Eighty-seven distinct ethnic groups are found in Europe; the list is not complete, as some countries (France and Switzerland) do not collect the ethnic information of their citizens. Roma, a large nomadic ethnic group in Europe is known as gypsies. They speak the Romani language (Vlax Romani, Balkan Romani, and Sinte Romani are the most spoken among the seven major varieties of Romani).
White Americans, Hispanic and Latino Americans, and Asian Americans are the major ethnic groups in North America. Most Mexican Americans (a sub-division of Latino Americans) have mixed Spanish and Native American ancestry (mestizo). Some of the other well-known ethnic groups in the US are Germans, Scottish, Irish, Puerto Ricans, and so on. South American ethnic groups are mostly indigenous. Africans, Amerindians, and Europeans are the major races found here. Mixed races are common in South America. Mestizo, Zambo, and Mulatto are all terms that refer to people with different mixed ancestry. This continent has more than 5 million Asians (the majority of which are East Asians).
Except for Australia, New Zealand, and Norfolk Island, most states of Oceania have indigenous populations – Australian Aboriginals, Austronesians (further classified as Melanesians, Micronesians, and Polynesians), and Papuans. Euronesians, descendants of early British and Tahitian settlers are also found here. Bonin Islands, too, has a small population of early European settlers.
Main Difference Between Race And Ethnicity In Points
- Race is only one of the factors that determine a person’s ethnicity. Language, culture, ancestry, and so on play a role in determining ethnicity.
- Multi-ethnicity or having multiple ethnic identities is possible, whereas a person cannot belong to more than one race.
- Though ethnic nationalism and ethnocracies are prevalent today (thinly veiled as democracies), a political structure in which a particular race dominates is not present (though there were some examples in the past).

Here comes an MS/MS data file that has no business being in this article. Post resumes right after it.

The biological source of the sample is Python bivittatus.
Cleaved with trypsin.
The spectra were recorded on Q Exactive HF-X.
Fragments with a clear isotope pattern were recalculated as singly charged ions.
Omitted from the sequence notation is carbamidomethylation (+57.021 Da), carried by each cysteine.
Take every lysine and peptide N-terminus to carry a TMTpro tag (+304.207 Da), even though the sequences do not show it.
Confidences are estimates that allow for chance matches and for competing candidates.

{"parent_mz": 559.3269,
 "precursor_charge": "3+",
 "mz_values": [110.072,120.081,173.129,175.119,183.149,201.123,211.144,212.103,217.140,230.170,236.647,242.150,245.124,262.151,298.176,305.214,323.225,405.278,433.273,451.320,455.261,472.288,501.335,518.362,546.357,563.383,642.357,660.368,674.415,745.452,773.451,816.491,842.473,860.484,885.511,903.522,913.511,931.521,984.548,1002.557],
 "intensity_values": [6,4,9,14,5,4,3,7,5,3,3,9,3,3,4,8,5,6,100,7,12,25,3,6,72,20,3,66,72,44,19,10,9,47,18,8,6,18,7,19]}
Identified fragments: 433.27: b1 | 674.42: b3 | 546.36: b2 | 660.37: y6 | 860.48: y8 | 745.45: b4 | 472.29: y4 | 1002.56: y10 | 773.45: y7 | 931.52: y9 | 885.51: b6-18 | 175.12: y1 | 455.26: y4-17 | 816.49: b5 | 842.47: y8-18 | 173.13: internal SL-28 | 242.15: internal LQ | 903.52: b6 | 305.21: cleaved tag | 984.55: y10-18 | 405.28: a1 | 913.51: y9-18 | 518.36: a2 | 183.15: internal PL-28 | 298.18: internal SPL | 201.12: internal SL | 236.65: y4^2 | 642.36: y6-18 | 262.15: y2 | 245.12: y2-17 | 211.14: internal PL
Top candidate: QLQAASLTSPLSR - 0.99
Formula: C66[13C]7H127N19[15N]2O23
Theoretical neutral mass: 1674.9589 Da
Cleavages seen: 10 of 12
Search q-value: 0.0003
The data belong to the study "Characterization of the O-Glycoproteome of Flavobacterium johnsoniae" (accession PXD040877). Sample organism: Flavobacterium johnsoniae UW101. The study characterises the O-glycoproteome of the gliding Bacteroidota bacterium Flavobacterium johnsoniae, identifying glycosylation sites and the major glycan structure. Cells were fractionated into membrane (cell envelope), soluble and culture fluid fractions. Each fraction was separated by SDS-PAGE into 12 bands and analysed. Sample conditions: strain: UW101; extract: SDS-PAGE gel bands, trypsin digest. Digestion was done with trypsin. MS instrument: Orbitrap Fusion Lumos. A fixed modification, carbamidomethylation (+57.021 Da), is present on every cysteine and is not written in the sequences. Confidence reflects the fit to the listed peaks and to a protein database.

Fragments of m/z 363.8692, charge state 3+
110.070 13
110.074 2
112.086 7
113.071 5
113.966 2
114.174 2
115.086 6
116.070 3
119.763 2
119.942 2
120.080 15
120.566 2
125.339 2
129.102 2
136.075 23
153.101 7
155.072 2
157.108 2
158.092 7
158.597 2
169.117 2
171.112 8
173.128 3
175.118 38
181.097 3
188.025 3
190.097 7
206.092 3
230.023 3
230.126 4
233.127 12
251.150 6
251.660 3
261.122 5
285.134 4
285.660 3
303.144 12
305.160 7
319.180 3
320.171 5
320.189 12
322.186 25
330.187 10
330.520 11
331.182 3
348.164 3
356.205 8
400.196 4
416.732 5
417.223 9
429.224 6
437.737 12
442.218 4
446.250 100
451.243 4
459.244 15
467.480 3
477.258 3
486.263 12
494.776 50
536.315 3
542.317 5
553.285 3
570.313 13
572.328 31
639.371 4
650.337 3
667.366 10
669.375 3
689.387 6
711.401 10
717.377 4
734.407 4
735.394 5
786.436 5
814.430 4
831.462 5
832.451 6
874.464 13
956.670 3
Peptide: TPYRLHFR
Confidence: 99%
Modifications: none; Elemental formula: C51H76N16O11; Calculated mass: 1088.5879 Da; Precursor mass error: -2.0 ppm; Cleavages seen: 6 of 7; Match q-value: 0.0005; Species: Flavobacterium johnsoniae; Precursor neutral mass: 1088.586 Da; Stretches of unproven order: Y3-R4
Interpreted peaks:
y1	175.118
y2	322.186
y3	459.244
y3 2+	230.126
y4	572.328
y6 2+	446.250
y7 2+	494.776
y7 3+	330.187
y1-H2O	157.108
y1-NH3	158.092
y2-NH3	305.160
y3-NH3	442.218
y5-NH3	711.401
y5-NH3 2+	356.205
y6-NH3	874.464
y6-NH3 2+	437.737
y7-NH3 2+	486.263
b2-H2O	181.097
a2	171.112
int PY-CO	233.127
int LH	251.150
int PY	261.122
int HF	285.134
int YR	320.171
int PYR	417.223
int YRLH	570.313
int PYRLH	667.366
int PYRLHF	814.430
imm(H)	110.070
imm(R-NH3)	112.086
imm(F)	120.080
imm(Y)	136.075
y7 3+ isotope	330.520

- Race is a social construct and thus is assigned to an individual by society. People can self-identify themselves as belonging to a certain ethnic group (in some countries, law enforcement officers must accept this identification even if the apprehended persons identify themselves as belonging to the wrong group).
- The ethnicity of a person may change (for example they may choose to follow another culture or learn a new language). The race of a person is fixed and cannot be changed.
- Ethnic groups are much more diverse and complex than the different races identified.
- Ethnic discrimination leads to ethnic stratification or ethnocracies. Racial discrimination is detrimental to the interests/rights of the races considered inferior.
Ethnicity or race would not matter if a nation treats everyone equally as citizens and stops viewing them as political pawns. The people, too, should realize that the characters of all humans are similar; what each individual looks like, how they dress, or whom they are descended from is not of import. Exploiters will always look for ways to instigate ethnic or racial conflicts to achieve what they want. However, they cannot fool responsible citizens who overcome minor differences and stand united.